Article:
Letter | Published:

Vertical open burrows in deep-sea sediments 2 m in length

Nature volume 301, pages 329331 (27 January 1983) | Download Citation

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Abstract

Previous studies of the mixed layer, in deep-sea sediments suggest a maximum burrowing depth of about 10–30 cm (ref. 1). However, we now report that two recently obtained cores from the north-east Atlantic (S126/2 and S126/4) display open burrows to a depth of 214 cm within a distal pelagic turbidite. An organic lining in one of the burrows indicates a modern origin. Many of the burrows are less than 0.5 mm across and are only visible on fractured surfaces. Their effects on sediment mixing are probably minimal, but they provide a network of open vertical channels which considerably increases the permeability. This is of crucial importance to studies involving pore water movement, such as those associated with the radioactive waste disposal project. The effect of the burrows changes the calculated permeability from the equivalent of a clay to that of a coarse sand. The delicate structure of the burrows may result in their closure during handling, thus requiring their effect on pore water fluxes to be studied in situ.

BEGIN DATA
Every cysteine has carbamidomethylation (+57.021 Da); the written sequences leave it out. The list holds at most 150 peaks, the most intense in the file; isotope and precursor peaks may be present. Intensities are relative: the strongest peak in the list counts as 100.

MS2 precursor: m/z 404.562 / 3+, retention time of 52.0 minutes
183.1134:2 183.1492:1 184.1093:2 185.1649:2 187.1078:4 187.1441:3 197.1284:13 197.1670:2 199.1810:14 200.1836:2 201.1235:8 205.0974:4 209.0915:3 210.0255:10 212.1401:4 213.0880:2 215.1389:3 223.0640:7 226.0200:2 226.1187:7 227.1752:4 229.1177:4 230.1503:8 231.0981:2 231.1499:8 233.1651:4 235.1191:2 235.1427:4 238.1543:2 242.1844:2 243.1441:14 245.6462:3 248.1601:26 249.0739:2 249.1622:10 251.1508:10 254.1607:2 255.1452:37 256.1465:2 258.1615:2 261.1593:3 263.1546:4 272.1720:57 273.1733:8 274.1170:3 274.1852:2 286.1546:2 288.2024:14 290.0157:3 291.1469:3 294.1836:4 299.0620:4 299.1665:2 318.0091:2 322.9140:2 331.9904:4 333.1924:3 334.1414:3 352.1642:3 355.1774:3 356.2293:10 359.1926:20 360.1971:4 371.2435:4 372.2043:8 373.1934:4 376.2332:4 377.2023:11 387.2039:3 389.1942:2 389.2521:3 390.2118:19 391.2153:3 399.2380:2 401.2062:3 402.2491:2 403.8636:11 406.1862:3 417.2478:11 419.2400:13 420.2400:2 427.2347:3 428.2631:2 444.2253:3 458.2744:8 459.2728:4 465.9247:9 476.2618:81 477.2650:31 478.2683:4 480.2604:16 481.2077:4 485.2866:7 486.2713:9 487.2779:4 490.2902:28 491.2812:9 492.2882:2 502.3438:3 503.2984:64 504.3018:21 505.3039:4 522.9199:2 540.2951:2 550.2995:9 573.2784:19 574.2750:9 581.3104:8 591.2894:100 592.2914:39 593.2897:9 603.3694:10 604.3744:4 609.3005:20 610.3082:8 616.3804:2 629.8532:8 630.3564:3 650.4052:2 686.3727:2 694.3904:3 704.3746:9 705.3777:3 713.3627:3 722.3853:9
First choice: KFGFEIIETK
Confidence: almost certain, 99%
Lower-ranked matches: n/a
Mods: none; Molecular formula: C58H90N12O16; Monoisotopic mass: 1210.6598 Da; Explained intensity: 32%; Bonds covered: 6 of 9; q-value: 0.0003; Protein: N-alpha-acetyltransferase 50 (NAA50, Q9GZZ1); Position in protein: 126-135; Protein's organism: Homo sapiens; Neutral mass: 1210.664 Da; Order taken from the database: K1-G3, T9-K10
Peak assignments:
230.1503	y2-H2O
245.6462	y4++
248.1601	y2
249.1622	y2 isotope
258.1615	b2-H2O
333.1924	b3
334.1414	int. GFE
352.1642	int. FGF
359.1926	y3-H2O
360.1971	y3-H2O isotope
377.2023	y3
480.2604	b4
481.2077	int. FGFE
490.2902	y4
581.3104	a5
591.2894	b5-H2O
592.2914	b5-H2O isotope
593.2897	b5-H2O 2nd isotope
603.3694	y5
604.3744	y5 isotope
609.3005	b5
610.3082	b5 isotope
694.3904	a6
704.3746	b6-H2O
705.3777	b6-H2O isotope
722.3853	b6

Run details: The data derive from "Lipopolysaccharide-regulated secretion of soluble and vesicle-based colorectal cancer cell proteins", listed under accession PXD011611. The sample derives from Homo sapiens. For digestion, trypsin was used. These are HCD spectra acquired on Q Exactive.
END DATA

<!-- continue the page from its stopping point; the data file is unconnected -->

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Author information

Affiliations

  1. Institute of Oceanographic Sciences, Brook Road, Wormley, Godalming, Surrey GU8 5UB, UK

    • P. P. E. Weaver
    •  & P. J. Schultheiss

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DOI

https://doi.org/10.1038/301329a0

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